We all have heard of Ground-Penetrating Radar (GPR) many times and that is a very useful tool. But do we really know what it is? What does it do for you? How does it work? In this article, we will talk about this gadget to help people understand it better. It is a tool that has been used for a long time as it works simply and allows you to scan below the ground.
The basic principle of work
GPR sends a high-frequency radio signal to the ground, which then reflects the same signals. The signals are collected by the receiver and it stores those signals on the digital medial that can be accessed later from the computer/laptop.
The basic work is a simple measurement of the time that takes from the moment of sending the signal to the moment when it bounces back to the receiver. The time needed for traveling shows the depth and location and the signals are presented on the LCD’s panel. This way, someone can read the signals and see the measurements to understand what is going on below the ground and what they can find.
The data collection
The data collection works a bit simpler when it comes to the mere ground. When you want to find an object (its depth and location) under the ground, the GPR uses other pieces of equipment to get the right data. First of all, the type of equipment you will need is solely dependent on the location of the object. The radar emits the signals and those signals reflect from the objects, which the receiver picks up. Those signals are emitted and picked up a thousand times in a single second. A person who is looking for an object sees the signals and analyzes them, before storing these in the system.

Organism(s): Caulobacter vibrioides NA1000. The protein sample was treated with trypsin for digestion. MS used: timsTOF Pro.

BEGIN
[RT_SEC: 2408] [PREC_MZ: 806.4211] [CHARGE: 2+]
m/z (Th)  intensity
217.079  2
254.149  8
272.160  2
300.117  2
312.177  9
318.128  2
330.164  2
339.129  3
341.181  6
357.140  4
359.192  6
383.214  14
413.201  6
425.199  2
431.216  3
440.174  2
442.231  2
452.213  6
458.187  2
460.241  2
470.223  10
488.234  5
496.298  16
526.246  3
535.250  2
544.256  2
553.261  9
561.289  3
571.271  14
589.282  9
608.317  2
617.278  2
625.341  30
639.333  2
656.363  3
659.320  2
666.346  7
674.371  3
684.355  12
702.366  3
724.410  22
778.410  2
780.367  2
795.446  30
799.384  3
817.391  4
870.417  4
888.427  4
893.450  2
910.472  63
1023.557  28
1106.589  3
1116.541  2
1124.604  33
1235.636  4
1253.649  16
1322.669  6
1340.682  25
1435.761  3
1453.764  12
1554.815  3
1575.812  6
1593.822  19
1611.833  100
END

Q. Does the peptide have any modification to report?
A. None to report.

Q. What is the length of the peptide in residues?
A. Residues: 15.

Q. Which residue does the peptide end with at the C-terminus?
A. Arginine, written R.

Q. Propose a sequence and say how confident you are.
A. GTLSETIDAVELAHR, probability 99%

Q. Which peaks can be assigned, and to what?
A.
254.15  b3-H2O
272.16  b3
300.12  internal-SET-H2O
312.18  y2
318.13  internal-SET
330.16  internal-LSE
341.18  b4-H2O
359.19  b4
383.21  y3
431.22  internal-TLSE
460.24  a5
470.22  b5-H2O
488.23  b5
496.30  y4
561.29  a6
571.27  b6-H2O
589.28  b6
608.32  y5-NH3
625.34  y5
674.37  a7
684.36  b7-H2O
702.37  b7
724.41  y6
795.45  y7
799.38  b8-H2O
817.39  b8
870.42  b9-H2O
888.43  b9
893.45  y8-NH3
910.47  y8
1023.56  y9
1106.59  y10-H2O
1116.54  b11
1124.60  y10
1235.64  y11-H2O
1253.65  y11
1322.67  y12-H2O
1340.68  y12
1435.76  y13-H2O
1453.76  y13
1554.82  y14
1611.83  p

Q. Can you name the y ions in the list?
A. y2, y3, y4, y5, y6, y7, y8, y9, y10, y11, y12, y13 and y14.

The system allows further to download the collected data on the computer if there is any need for further analysis.
If it happens that we scan the concrete, we have to use the high-frequency GPR system that can penetrate the concrete. The visualization of the scanned data is usually presented in the form of line scans to have a precise determination of the concrete thickness. However, some GPR systems also use the grid format to present the map of objects that are inside the concrete. This method is much better as it can create the 3D map, which gives a better insight into the whole structure and objects.
Can it go deep?
This depends on the material that needs to be scanned. The deeper you go, the lower frequency GPR system you will need. A 1000 MHz system will be enough to penetrate the concrete and locate conduits. However, not more than 24 inches deep, you will be able to scan with this system. So if you want to go deeper than 24 inches, you will need a system that works on 500 MHz to penetrate through the material and get the right scans.